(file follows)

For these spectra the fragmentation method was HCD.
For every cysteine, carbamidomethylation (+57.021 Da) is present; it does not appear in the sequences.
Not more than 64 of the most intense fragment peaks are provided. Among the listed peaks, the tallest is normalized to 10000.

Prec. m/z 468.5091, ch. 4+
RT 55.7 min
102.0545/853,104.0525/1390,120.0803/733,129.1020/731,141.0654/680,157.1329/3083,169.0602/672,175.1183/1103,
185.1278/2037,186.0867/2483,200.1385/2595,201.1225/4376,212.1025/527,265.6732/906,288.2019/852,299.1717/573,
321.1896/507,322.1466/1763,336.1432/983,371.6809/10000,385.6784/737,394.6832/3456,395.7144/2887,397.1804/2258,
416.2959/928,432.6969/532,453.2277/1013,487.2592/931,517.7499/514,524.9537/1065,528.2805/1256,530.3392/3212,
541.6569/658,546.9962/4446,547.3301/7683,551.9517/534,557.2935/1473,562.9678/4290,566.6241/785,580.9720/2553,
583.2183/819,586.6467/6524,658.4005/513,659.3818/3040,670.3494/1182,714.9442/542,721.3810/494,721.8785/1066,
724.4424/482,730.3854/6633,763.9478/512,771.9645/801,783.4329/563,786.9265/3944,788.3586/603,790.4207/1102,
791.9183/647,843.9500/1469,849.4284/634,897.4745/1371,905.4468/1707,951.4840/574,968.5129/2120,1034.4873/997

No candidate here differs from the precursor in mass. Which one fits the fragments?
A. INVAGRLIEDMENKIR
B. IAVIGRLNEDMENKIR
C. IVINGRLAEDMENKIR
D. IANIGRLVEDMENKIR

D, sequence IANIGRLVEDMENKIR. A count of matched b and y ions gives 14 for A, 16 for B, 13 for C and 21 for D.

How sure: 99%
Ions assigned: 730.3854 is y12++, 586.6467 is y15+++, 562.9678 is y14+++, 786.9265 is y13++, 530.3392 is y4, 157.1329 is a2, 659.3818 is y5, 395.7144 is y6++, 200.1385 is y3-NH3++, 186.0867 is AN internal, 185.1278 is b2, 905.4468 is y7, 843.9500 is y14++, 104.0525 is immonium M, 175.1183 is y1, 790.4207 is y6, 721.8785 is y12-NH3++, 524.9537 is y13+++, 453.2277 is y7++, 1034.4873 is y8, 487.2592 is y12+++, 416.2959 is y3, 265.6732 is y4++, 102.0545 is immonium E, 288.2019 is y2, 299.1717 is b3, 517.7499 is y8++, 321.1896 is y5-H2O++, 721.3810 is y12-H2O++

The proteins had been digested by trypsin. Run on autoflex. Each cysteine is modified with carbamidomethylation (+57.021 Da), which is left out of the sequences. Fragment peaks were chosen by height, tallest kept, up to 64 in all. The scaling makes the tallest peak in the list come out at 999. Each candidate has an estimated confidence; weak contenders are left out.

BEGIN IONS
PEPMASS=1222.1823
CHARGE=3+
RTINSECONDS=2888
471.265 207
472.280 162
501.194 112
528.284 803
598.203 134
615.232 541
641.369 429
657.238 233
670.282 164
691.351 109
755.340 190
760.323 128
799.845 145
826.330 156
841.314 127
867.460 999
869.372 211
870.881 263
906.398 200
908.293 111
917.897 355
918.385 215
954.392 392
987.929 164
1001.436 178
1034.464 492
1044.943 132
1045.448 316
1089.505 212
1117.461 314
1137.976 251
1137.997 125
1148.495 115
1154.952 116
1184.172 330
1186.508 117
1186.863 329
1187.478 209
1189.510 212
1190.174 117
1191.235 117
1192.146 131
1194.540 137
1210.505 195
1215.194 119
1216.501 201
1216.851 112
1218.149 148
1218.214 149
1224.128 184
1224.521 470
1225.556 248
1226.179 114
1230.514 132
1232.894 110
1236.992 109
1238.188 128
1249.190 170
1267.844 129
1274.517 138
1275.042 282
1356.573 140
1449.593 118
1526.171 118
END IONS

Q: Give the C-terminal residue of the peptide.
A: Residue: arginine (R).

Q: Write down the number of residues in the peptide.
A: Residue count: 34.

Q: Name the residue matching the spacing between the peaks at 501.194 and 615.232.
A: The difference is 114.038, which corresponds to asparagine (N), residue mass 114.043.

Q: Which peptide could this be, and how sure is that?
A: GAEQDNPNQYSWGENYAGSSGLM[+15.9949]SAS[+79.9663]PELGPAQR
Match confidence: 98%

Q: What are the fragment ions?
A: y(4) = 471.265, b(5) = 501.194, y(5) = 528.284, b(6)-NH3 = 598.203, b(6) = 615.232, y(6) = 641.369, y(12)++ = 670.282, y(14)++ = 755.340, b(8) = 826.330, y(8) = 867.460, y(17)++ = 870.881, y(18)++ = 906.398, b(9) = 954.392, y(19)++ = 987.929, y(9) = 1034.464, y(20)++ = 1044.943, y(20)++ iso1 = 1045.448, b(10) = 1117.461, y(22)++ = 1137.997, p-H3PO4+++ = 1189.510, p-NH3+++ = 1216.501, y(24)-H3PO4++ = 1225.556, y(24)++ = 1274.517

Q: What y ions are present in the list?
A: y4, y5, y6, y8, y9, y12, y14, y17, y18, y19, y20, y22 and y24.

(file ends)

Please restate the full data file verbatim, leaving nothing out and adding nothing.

For these spectra the fragmentation method was HCD.
For every cysteine, carbamidomethylation (+57.021 Da) is present; it does not appear in the sequences.
Not more than 64 of the most intense fragment peaks are provided. Among the listed peaks, the tallest is normalized to 10000.

Prec. m/z 468.5091, ch. 4+
RT 55.7 min
102.0545/853,104.0525/1390,120.0803/733,129.1020/731,141.0654/680,157.1329/3083,169.0602/672,175.1183/1103,
185.1278/2037,186.0867/2483,200.1385/2595,201.1225/4376,212.1025/527,265.6732/906,288.2019/852,299.1717/573,
321.1896/507,322.1466/1763,336.1432/983,371.6809/10000,385.6784/737,394.6832/3456,395.7144/2887,397.1804/2258,
416.2959/928,432.6969/532,453.2277/1013,487.2592/931,517.7499/514,524.9537/1065,528.2805/1256,530.3392/3212,
541.6569/658,546.9962/4446,547.3301/7683,551.9517/534,557.2935/1473,562.9678/4290,566.6241/785,580.9720/2553,
583.2183/819,586.6467/6524,658.4005/513,659.3818/3040,670.3494/1182,714.9442/542,721.3810/494,721.8785/1066,
724.4424/482,730.3854/6633,763.9478/512,771.9645/801,783.4329/563,786.9265/3944,788.3586/603,790.4207/1102,
791.9183/647,843.9500/1469,849.4284/634,897.4745/1371,905.4468/1707,951.4840/574,968.5129/2120,1034.4873/997

No candidate here differs from the precursor in mass. Which one fits the fragments?
A. INVAGRLIEDMENKIR
B. IAVIGRLNEDMENKIR
C. IVINGRLAEDMENKIR
D. IANIGRLVEDMENKIR

D, sequence IANIGRLVEDMENKIR. A count of matched b and y ions gives 14 for A, 16 for B, 13 for C and 21 for D.

How sure: 99%
Ions assigned: 730.3854 is y12++, 586.6467 is y15+++, 562.9678 is y14+++, 786.9265 is y13++, 530.3392 is y4, 157.1329 is a2, 659.3818 is y5, 395.7144 is y6++, 200.1385 is y3-NH3++, 186.0867 is AN internal, 185.1278 is b2, 905.4468 is y7, 843.9500 is y14++, 104.0525 is immonium M, 175.1183 is y1, 790.4207 is y6, 721.8785 is y12-NH3++, 524.9537 is y13+++, 453.2277 is y7++, 1034.4873 is y8, 487.2592 is y12+++, 416.2959 is y3, 265.6732 is y4++, 102.0545 is immonium E, 288.2019 is y2, 299.1717 is b3, 517.7499 is y8++, 321.1896 is y5-H2O++, 721.3810 is y12-H2O++

The proteins had been digested by trypsin. Run on autoflex. Each cysteine is modified with carbamidomethylation (+57.021 Da), which is left out of the sequences. Fragment peaks were chosen by height, tallest kept, up to 64 in all. The scaling makes the tallest peak in the list come out at 999. Each candidate has an estimated confidence; weak contenders are left out.

BEGIN IONS
PEPMASS=1222.1823
CHARGE=3+
RTINSECONDS=2888
471.265 207
472.280 162
501.194 112
528.284 803
598.203 134
615.232 541
641.369 429
657.238 233
670.282 164
691.351 109
755.340 190
760.323 128
799.845 145
826.330 156
841.314 127
867.460 999
869.372 211
870.881 263
906.398 200
908.293 111
917.897 355
918.385 215
954.392 392
987.929 164
1001.436 178
1034.464 492
1044.943 132
1045.448 316
1089.505 212
1117.461 314
1137.976 251
1137.997 125
1148.495 115
1154.952 116
1184.172 330
1186.508 117
1186.863 329
1187.478 209
1189.510 212
1190.174 117
1191.235 117
1192.146 131
1194.540 137
1210.505 195
1215.194 119
1216.501 201
1216.851 112
1218.149 148
1218.214 149
1224.128 184
1224.521 470
1225.556 248
1226.179 114
1230.514 132
1232.894 110
1236.992 109
1238.188 128
1249.190 170
1267.844 129
1274.517 138
1275.042 282
1356.573 140
1449.593 118
1526.171 118
END IONS

Q: Give the C-terminal residue of the peptide.
A: Residue: arginine (R).

Q: Write down the number of residues in the peptide.
A: Residue count: 34.

Q: Name the residue matching the spacing between the peaks at 501.194 and 615.232.
A: The difference is 114.038, which corresponds to asparagine (N), residue mass 114.043.

Q: Which peptide could this be, and how sure is that?
A: GAEQDNPNQYSWGENYAGSSGLM[+15.9949]SAS[+79.9663]PELGPAQR
Match confidence: 98%

Q: What are the fragment ions?
A: y(4) = 471.265, b(5) = 501.194, y(5) = 528.284, b(6)-NH3 = 598.203, b(6) = 615.232, y(6) = 641.369, y(12)++ = 670.282, y(14)++ = 755.340, b(8) = 826.330, y(8) = 867.460, y(17)++ = 870.881, y(18)++ = 906.398, b(9) = 954.392, y(19)++ = 987.929, y(9) = 1034.464, y(20)++ = 1044.943, y(20)++ iso1 = 1045.448, b(10) = 1117.461, y(22)++ = 1137.997, p-H3PO4+++ = 1189.510, p-NH3+++ = 1216.501, y(24)-H3PO4++ = 1225.556, y(24)++ = 1274.517

Q: What y ions are present in the list?
A: y4, y5, y6, y8, y9, y12, y14, y17, y18, y19, y20, y22 and y24.